Shake-up for Qld DPC with new appointments

By Melissa Coade

April 20, 2021

Rachel Hunter, QLD DPC
Rachel Hunter is the new QLD head of DPC. (AAP Image/Dave Hunt)

Queensland premier Annastacia Palaszczuk has flagged some major changes among the ranks of her top public servants, with a new director-general for the department of the premier and cabinet (DPC) to commence in May.

Rachel Hunter will replace the premier’s long-serving DPC head, Dave Stewart, adding to an impressive list of government agencies she has served during her career.

From 2000-2003 Ms Hunter was the Queensland Public Service commissioner, and she has previously led three state government departments as director-general. Last May she was appointed as Queensland’s under-treasurer.

Ms Hunter, who is also the deputy chancellor of Griffith University, will commence her new role as DPC director-general next month. 

“Ms Hunter has demonstrated her outstanding leadership capability as under treasurer and continues to shine as one of the best senior leaders in government,” Ms Palaszczuk said.

“I look forward to working closely with Ms Hunter as we continue to build on our economic recovery on the other side of this pandemic.” 

The premier announced her new pick for the DPC director-general role during Queensland Women’s Week in March. 

“With this year’s [women’s week’] theme reflecting on achieving women – it’s fitting that Ms Hunter will be the first female director-general of the department of the premier and cabinet in Queensland,” Ms Palaszczuk added.

She also paid tribute to the outgoing DPC head Mr Stewart — one of Queensland’s longest-serving director generals and the country’s longest-serving senior public officials — who takes on the Queensland state position of Agent-General for the United Kingdom and Trade and Investment Commissioner Europe later this year.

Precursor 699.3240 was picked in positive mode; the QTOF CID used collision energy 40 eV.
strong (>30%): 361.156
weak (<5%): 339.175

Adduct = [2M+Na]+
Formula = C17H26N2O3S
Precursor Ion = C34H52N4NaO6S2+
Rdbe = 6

The premier added that in his new role, Mr Stewart would continue to foster ‘his significant State, Commonwealth and international relationships’.

“Dave Stewart is one of the best — he is widely respected as one of the most experienced public officials in this country having worked for governments of all persuasions,” Ms Palaszczuk said.

Mr Stewart’s ascension to the position of agent-general will see incumbent Linda Aplet, another public servant with a long history as a director-general in Queensland, depart. A statement from the premier said that during her time working for the QPS Ms Aplet had overseen enhanced service delivery across a range of portfolios, including education, health, housing, community services, Indigenous policy and the arts. 

During the latter part of her four years as agent-general, the premier said Ms Aplet had played a crucial role supporting Queenslanders stuck in the UK and Europe during the COVID-19 pandemic.

“Her achievements include attracting major investments to Queensland, growing the renewable and hydrogen sectors from UK stakeholders, and supporting numerous export outcomes for Queensland’s fast-moving consumer good companies to UK buyers,” Ms Palaszczuk said. 

The Queensland government is yet to announce a new under-treasurer to replace Ms Hunter in May.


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